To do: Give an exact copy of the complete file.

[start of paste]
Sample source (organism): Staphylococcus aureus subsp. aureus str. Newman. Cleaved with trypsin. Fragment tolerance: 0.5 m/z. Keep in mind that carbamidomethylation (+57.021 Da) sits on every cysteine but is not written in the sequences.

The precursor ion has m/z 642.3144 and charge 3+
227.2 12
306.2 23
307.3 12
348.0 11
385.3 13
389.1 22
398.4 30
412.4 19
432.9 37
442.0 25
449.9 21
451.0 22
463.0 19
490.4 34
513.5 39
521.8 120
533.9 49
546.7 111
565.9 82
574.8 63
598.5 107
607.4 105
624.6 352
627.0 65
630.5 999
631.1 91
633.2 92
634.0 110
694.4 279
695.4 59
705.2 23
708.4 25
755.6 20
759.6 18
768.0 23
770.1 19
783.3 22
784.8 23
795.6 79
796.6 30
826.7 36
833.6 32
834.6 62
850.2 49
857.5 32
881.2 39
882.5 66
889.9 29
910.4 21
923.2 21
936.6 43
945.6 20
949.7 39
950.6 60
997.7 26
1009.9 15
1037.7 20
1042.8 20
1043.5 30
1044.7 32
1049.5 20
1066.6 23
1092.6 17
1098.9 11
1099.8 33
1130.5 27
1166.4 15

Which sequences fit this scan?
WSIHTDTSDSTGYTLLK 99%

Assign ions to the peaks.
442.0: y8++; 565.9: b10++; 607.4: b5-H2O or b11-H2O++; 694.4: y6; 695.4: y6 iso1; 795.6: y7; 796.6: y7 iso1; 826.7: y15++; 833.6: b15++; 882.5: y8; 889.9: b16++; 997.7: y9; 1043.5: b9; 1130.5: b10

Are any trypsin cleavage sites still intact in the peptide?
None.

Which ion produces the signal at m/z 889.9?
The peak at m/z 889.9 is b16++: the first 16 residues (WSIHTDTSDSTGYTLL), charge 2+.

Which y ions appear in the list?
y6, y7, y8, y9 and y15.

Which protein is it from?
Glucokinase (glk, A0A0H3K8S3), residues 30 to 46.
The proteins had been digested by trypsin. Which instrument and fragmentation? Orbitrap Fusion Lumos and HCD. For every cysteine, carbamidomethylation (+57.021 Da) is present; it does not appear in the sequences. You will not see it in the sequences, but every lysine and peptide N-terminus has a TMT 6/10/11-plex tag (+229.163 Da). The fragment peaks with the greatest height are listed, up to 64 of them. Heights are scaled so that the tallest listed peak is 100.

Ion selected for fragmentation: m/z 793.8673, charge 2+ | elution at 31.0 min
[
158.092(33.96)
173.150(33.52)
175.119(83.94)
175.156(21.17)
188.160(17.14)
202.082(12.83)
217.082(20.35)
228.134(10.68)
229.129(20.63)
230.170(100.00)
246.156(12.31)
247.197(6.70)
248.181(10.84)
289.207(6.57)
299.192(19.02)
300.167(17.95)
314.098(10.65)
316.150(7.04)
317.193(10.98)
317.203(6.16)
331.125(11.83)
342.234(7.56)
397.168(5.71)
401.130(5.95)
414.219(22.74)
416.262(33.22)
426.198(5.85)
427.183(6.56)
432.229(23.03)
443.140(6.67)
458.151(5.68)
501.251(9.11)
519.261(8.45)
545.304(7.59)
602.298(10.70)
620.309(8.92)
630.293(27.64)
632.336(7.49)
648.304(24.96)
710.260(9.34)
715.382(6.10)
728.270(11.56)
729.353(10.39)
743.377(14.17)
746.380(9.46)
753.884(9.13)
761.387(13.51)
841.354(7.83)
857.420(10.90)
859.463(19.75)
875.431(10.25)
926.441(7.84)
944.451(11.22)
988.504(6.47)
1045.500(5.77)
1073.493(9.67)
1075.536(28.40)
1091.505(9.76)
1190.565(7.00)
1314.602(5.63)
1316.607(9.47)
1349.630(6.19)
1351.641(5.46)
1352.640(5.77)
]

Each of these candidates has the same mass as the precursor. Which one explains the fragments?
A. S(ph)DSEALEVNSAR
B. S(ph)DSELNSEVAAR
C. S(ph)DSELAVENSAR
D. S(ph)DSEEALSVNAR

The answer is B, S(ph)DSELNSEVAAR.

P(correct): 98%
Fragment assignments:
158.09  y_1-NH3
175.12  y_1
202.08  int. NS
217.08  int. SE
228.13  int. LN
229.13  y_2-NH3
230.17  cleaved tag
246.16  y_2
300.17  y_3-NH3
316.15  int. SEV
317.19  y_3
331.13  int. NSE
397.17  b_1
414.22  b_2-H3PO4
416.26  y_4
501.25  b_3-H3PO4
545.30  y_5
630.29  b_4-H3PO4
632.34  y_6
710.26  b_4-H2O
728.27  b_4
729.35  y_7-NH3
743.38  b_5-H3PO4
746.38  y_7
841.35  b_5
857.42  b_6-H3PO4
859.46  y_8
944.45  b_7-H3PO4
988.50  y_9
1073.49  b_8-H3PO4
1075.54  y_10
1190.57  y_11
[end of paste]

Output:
Sample source (organism): Staphylococcus aureus subsp. aureus str. Newman. Cleaved with trypsin. Fragment tolerance: 0.5 m/z. Keep in mind that carbamidomethylation (+57.021 Da) sits on every cysteine but is not written in the sequences.

The precursor ion has m/z 642.3144 and charge 3+
227.2 12
306.2 23
307.3 12
348.0 11
385.3 13
389.1 22
398.4 30
412.4 19
432.9 37
442.0 25
449.9 21
451.0 22
463.0 19
490.4 34
513.5 39
521.8 120
533.9 49
546.7 111
565.9 82
574.8 63
598.5 107
607.4 105
624.6 352
627.0 65
630.5 999
631.1 91
633.2 92
634.0 110
694.4 279
695.4 59
705.2 23
708.4 25
755.6 20
759.6 18
768.0 23
770.1 19
783.3 22
784.8 23
795.6 79
796.6 30
826.7 36
833.6 32
834.6 62
850.2 49
857.5 32
881.2 39
882.5 66
889.9 29
910.4 21
923.2 21
936.6 43
945.6 20
949.7 39
950.6 60
997.7 26
1009.9 15
1037.7 20
1042.8 20
1043.5 30
1044.7 32
1049.5 20
1066.6 23
1092.6 17
1098.9 11
1099.8 33
1130.5 27
1166.4 15

Which sequences fit this scan?
WSIHTDTSDSTGYTLLK 99%

Assign ions to the peaks.
442.0: y8++; 565.9: b10++; 607.4: b5-H2O or b11-H2O++; 694.4: y6; 695.4: y6 iso1; 795.6: y7; 796.6: y7 iso1; 826.7: y15++; 833.6: b15++; 882.5: y8; 889.9: b16++; 997.7: y9; 1043.5: b9; 1130.5: b10

Are any trypsin cleavage sites still intact in the peptide?
None.

Which ion produces the signal at m/z 889.9?
The peak at m/z 889.9 is b16++: the first 16 residues (WSIHTDTSDSTGYTLL), charge 2+.

Which y ions appear in the list?
y6, y7, y8, y9 and y15.

Which protein is it from?
Glucokinase (glk, A0A0H3K8S3), residues 30 to 46.
The proteins had been digested by trypsin. Which instrument and fragmentation? Orbitrap Fusion Lumos and HCD. For every cysteine, carbamidomethylation (+57.021 Da) is present; it does not appear in the sequences. You will not see it in the sequences, but every lysine and peptide N-terminus has a TMT 6/10/11-plex tag (+229.163 Da). The fragment peaks with the greatest height are listed, up to 64 of them. Heights are scaled so that the tallest listed peak is 100.

Ion selected for fragmentation: m/z 793.8673, charge 2+ | elution at 31.0 min
[
158.092(33.96)
173.150(33.52)
175.119(83.94)
175.156(21.17)
188.160(17.14)
202.082(12.83)
217.082(20.35)
228.134(10.68)
229.129(20.63)
230.170(100.00)
246.156(12.31)
247.197(6.70)
248.181(10.84)
289.207(6.57)
299.192(19.02)
300.167(17.95)
314.098(10.65)
316.150(7.04)
317.193(10.98)
317.203(6.16)
331.125(11.83)
342.234(7.56)
397.168(5.71)
401.130(5.95)
414.219(22.74)
416.262(33.22)
426.198(5.85)
427.183(6.56)
432.229(23.03)
443.140(6.67)
458.151(5.68)
501.251(9.11)
519.261(8.45)
545.304(7.59)
602.298(10.70)
620.309(8.92)
630.293(27.64)
632.336(7.49)
648.304(24.96)
710.260(9.34)
715.382(6.10)
728.270(11.56)
729.353(10.39)
743.377(14.17)
746.380(9.46)
753.884(9.13)
761.387(13.51)
841.354(7.83)
857.420(10.90)
859.463(19.75)
875.431(10.25)
926.441(7.84)
944.451(11.22)
988.504(6.47)
1045.500(5.77)
1073.493(9.67)
1075.536(28.40)
1091.505(9.76)
1190.565(7.00)
1314.602(5.63)
1316.607(9.47)
1349.630(6.19)
1351.641(5.46)
1352.640(5.77)
]

Each of these candidates has the same mass as the precursor. Which one explains the fragments?
A. S(ph)DSEALEVNSAR
B. S(ph)DSELNSEVAAR
C. S(ph)DSELAVENSAR
D. S(ph)DSEEALSVNAR

The answer is B, S(ph)DSELNSEVAAR.

P(correct): 98%
Fragment assignments:
158.09  y_1-NH3
175.12  y_1
202.08  int. NS
217.08  int. SE
228.13  int. LN
229.13  y_2-NH3
230.17  cleaved tag
246.16  y_2
300.17  y_3-NH3
316.15  int. SEV
317.19  y_3
331.13  int. NSE
397.17  b_1
414.22  b_2-H3PO4
416.26  y_4
501.25  b_3-H3PO4
545.30  y_5
630.29  b_4-H3PO4
632.34  y_6
710.26  b_4-H2O
728.27  b_4
729.35  y_7-NH3
743.38  b_5-H3PO4
746.38  y_7
841.35  b_5
857.42  b_6-H3PO4
859.46  y_8
944.45  b_7-H3PO4
988.50  y_9
1073.49  b_8-H3PO4
1075.54  y_10
1190.57  y_11